Seven brave out Olympians participated in the 2014 Sochi Games, the last time the Olympics were held in a country with an authoritarian government that’s vehemently anti-LGBTQ. That number promises to be much higher when the 2022 Winter Olympics kick off next month in Beijing, given at least 186 out athletes just competed in the Summer Games.

Those athletes need our support.

The Chinese Communist Party is becoming increasingly hostile towards LGBTQ people and anybody who doesn't follow traditional gender norms. The latest strike came last fall, when the Chinese government banned effeminate men on TV.

In recent years, China’s ruling party has tightened its grip on all aspects of civil society, ranging from culture to education. The edicts are part of President Xi Jinping’s “national rejuvenation” campaign, which is supposedly meant to restore China’s place as a great international power.

But in reality, the crackdowns do nothing but suppress personal identity. And that’s precisely the point.

In September, China’s government ordered broadcasters to “resolutely put an end to sissy men and other abnormal esthetics” from appearing on TV. As the New York Times explains, in a country where political expression is all but forbidden, popular culture is the last vestige of individualism.

One popular Chinese pop star, Cai Xukun, often sported makeup and blonde bangs on social media. But two weeks after the decree was announced, he started taking on a more masculine and gritty look. Cai’s hair, for example, is now jet black.

Male pop stars who embrace gender fluidity, affectionally known as “little fresh meat,” appear to be some of the campaign’s primary targets. “Their image — antithetical to the patriarchal and stoic qualities traditionally associated with Chinese men — is changing the face of masculinity in China,” the NYT wrote in 2019.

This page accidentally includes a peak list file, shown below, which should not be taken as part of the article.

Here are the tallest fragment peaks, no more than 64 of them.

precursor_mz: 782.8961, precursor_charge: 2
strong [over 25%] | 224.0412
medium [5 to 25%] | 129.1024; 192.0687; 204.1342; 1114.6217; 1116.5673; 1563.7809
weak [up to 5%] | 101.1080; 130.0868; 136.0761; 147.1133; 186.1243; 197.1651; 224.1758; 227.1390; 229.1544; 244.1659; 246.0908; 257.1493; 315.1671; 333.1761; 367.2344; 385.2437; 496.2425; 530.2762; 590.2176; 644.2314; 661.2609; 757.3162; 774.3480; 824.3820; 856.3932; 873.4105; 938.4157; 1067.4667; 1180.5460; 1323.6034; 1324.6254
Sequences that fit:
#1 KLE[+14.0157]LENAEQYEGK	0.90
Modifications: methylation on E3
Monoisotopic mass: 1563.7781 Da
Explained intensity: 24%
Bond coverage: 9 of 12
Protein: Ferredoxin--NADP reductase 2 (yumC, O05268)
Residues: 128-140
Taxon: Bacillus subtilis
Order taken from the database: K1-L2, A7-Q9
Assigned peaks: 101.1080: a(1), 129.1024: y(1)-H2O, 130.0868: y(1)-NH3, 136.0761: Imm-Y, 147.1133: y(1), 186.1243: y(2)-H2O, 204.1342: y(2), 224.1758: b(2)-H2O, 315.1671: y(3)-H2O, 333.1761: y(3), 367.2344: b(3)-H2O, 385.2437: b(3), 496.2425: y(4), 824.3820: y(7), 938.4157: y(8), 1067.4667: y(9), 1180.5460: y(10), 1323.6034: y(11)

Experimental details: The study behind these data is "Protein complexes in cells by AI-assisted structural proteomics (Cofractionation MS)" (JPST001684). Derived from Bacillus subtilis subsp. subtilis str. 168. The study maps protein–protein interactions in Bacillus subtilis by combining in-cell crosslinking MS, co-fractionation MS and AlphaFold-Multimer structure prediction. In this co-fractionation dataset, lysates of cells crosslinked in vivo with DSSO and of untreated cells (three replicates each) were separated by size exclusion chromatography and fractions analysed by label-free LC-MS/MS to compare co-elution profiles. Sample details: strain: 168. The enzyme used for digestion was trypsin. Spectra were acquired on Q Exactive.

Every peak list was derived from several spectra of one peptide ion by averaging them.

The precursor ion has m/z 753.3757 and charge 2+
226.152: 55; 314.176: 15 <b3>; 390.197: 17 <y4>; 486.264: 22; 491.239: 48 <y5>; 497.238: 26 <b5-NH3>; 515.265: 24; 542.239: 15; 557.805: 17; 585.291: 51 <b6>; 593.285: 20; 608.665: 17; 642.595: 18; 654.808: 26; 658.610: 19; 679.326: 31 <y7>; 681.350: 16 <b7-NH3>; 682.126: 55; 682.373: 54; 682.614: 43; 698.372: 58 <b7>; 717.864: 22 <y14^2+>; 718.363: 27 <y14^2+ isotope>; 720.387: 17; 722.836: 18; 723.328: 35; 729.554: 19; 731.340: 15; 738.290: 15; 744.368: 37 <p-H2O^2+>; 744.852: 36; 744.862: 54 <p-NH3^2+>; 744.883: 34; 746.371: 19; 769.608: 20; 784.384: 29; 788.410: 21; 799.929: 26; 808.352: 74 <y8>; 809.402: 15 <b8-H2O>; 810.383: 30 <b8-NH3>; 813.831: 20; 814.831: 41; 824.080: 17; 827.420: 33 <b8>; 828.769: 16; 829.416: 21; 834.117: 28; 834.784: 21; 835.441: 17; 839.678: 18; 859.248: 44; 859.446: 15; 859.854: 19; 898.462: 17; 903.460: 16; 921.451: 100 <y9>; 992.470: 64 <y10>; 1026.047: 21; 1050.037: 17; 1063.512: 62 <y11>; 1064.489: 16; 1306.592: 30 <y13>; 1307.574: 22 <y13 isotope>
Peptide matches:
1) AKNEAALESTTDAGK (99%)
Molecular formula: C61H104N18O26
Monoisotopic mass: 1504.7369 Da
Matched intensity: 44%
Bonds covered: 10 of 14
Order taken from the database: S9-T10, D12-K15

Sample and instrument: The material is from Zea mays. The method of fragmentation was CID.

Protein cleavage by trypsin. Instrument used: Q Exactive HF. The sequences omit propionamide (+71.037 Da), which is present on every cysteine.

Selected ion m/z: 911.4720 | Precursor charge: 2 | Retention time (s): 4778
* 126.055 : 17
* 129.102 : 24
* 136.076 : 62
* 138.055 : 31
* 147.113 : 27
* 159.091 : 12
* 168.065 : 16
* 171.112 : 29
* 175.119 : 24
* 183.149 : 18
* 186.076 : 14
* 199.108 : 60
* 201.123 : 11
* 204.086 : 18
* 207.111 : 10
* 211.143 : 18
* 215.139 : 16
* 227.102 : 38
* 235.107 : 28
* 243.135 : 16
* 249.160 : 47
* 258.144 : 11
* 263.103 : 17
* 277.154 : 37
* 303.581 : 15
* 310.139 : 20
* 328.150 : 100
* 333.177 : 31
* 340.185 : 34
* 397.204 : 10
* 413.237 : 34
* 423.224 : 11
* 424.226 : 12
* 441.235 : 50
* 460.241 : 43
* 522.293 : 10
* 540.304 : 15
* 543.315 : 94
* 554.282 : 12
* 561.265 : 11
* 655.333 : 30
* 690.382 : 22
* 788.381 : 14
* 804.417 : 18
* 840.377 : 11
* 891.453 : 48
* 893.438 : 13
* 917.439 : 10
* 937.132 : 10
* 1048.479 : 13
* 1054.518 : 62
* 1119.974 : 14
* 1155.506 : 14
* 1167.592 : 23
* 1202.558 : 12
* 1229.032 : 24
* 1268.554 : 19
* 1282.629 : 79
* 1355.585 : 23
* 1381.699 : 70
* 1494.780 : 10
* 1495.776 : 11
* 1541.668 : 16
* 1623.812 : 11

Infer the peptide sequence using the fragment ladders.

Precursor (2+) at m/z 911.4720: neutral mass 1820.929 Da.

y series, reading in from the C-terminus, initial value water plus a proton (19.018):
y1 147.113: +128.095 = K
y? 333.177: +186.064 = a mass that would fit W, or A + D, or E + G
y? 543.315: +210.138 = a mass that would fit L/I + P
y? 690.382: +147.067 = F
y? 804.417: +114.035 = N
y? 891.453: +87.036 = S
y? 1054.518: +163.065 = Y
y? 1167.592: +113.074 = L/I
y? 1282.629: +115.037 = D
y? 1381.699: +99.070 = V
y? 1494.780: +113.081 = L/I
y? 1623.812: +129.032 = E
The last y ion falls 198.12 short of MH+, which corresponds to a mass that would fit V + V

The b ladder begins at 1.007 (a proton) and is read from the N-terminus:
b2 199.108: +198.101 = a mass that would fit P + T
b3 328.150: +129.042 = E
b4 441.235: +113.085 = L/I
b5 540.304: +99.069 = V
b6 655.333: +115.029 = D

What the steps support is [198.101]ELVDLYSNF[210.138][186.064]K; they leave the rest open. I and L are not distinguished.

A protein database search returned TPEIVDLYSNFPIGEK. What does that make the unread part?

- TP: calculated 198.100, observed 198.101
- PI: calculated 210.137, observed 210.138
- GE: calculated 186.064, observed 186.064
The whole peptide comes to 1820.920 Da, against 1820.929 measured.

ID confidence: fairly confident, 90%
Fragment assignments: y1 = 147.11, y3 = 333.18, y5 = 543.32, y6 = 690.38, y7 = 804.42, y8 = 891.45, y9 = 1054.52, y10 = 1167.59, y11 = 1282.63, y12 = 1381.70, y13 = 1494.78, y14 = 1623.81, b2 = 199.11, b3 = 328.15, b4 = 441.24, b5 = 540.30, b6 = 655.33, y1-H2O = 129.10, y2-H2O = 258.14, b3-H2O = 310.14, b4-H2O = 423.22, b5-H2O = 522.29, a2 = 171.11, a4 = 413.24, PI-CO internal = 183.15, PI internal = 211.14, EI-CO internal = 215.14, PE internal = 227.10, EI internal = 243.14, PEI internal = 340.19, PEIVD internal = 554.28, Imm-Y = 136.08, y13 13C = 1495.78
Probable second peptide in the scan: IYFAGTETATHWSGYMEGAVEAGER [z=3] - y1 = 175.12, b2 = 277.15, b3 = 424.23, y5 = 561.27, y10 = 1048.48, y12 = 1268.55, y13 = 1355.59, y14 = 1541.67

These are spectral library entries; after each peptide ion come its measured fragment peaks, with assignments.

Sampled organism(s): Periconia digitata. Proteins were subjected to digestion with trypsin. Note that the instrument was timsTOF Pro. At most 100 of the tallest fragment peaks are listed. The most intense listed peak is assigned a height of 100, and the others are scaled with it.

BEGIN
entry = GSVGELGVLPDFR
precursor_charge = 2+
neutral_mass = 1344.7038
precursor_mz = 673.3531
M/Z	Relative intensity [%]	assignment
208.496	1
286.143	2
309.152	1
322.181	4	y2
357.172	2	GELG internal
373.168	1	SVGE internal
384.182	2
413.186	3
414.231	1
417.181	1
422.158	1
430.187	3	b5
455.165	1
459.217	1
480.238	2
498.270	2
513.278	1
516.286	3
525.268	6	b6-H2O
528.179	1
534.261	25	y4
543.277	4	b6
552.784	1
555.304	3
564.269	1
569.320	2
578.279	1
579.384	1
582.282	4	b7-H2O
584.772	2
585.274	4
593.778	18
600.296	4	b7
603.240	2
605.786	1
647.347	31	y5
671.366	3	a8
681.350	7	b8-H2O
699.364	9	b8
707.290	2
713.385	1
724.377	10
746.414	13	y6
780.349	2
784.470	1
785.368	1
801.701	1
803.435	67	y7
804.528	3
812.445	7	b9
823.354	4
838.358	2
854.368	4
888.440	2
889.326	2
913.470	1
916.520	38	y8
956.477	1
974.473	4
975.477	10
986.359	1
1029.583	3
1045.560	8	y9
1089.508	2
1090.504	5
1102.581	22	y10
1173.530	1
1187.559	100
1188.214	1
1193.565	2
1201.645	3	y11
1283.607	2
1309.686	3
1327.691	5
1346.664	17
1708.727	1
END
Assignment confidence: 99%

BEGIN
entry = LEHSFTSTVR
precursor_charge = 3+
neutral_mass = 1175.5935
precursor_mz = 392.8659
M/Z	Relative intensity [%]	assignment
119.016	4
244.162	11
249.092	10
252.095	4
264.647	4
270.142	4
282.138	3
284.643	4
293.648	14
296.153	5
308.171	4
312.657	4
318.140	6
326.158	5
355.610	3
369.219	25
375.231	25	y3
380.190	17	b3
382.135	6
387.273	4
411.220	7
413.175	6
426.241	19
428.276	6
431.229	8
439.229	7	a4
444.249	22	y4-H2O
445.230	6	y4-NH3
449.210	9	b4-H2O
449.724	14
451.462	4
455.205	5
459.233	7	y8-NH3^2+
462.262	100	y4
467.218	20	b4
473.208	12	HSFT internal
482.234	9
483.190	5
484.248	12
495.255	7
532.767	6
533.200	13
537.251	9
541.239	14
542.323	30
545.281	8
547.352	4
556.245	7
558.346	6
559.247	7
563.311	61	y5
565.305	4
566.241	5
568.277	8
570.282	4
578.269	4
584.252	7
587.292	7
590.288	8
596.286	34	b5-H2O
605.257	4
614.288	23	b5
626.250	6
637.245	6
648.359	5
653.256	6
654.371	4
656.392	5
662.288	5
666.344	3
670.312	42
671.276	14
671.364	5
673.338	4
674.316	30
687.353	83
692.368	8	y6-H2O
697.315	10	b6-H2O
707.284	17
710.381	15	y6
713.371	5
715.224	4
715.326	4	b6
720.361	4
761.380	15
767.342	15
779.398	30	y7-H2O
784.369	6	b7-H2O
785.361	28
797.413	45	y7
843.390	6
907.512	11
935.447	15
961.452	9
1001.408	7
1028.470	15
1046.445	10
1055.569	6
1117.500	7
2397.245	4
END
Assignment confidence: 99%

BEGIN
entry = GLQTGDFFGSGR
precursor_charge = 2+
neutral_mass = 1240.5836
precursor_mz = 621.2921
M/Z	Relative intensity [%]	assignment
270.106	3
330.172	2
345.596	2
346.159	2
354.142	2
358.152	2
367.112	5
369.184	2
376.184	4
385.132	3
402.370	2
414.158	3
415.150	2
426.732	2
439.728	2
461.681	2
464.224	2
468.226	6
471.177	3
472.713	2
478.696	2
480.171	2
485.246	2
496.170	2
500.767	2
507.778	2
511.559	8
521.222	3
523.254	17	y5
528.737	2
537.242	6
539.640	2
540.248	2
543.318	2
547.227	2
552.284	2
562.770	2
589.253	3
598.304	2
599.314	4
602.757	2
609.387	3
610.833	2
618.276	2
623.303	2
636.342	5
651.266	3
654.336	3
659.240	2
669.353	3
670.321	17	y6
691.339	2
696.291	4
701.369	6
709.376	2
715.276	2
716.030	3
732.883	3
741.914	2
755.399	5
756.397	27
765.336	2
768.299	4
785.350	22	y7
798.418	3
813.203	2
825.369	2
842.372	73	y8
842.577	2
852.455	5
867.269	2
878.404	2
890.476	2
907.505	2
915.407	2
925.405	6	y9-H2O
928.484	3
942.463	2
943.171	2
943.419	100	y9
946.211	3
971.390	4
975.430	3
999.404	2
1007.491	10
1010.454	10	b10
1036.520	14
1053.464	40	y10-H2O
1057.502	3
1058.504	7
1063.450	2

Like other crackdowns on expression, Xi’s war against “sissy men” is nothing more than a distraction. China is experiencing serious economic and social issues, ranging from a lack of upward mobility to a dearth of affordable housing in major cities.

When situations worsen, authoritarians often look for scapegoats.

As we know, sports are a reflection of society, and out Chinese athletes are almost non-existent. That’s why it was so remarkable to see a retired Chinese women’s volleyball player come out as gay last September. Sun Wenjing, 27, made her announcement on Weibo, a popular Chinese social media app.

But when a major active Chinese athlete publicly came out last year, the response was overwhelmingly negative. Soccer player Lǐ Yǐng came out as lesbian in June, only to eventually delete her post following a rash of incendiary comments.

Not coincidently, the star striker was excluded from the Tokyo Games. China sent 431 athletes to the Summer Olympics and none were publicly out as LGBTQ. Outsports has been tracking out Olympians since 2000 and there has never been one from China that we know of.

An estimated 95% of LGBTQ people in China stay in the closet.

With the IOC turning a blind eye to the plight of repressed LGBTQ people — the governing body shamefully claims gay rights are political — it will be up to the media and athletes themselves to highlight the plight of LGBTQ people in China.

The U.S. has already announced a diplomatic boycott of the Games, due to the ongoing genocide of religious minorities in China’s western provinces. You can add the hostile treatment of LGBTQ people to the long list of China’s human rights abuses.

Out LGBTQ athletes will be visible at the Beijing Games, despite the Chinese Communist Party’s best efforts. May their bravery be celebrated, and faces shown all over our TVs here in the free world.